R350 grant means test should be higher, says Institute for Economic Justice

It suggested at least R1,335, which is government’s measure of the upper-bound poverty line

19 August 2022 - 12:00
By Unathi Nkanjeni
The means test threshold for the social relief of distress grant has been increased from R350 to R624. File photo.
Image: SA government via Twitter The means test threshold for the social relief of distress grant has been increased from R350 to R624. File photo.

The increase in the social relief of distress (SRD) grant’s means test threshold has been met with mixed reviews, with a Johannesburg-based think-tank arguing it should be higher. 

The means test threshold for the R350 grant was recently increased from R350 to R624. 

Social development minister Lindiwe Zulu gazetted the new regulation to increase the income threshold, which is the food poverty line set by Stats SA in September 2021. 

This means anyone with a monthly income of more than R624 a month will not qualify for the grant.

The new regulations come after concern about the income threshold being reduced from R595 to R350.

Means test 'should be at least R1,335'

Speaking on 702, the Institute for Economic Justice suggested the means test should be at least R1,335, which is government’s measures of the upper-bound poverty line.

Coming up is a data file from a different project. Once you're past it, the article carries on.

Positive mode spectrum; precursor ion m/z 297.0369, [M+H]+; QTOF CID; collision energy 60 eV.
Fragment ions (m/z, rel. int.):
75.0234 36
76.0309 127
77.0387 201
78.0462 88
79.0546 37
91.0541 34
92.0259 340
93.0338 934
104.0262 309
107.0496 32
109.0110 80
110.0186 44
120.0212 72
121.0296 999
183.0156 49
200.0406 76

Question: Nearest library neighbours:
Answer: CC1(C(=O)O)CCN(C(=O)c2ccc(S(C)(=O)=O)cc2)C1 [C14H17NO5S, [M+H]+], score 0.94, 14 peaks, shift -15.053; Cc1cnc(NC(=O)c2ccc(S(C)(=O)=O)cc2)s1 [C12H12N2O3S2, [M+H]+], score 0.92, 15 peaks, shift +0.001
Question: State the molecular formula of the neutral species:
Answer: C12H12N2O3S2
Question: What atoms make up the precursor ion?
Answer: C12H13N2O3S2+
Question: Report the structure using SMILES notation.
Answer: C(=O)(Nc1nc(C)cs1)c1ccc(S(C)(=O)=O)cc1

“Increasing the grant’s means test to R624 is a step in the right direction because we can all agree R350 was far too low,” said the institute’s research associate Carilee Osborne.

“What we are arguing as the Institute for Economic Justice, with our coalition partners, is that this needs to be a lot higher. If the government’s own measures are that the upper-bound poverty line is R1,335, we believe anyone below that level should be qualifying for the grant.

‘Self-exclusion’ applications

Last month the social development department said of out of 11.4-million applicants for June, 5.2-million were approved, or less than half.

The department said the reduced threshold was a factor in the number of applications declined.

However, in a statement, the institute said applicants were denied on the basis of “self-exclusionary” answers given to questions on the newly introduced application form. 

“Much of this stems from the fact that the application form is confusing and asks unjustified and leading questions. The application form is only available in English. 

“Applicants are asked to provide ID details of their partners and parents for no justifiable reason. It is not sufficiently clear which questions are optional and which are compulsory. The application form also asks confusing questions about peoples’ past employment and methods of survival which cannot provide a basis for a decision about their eligibility,” it said.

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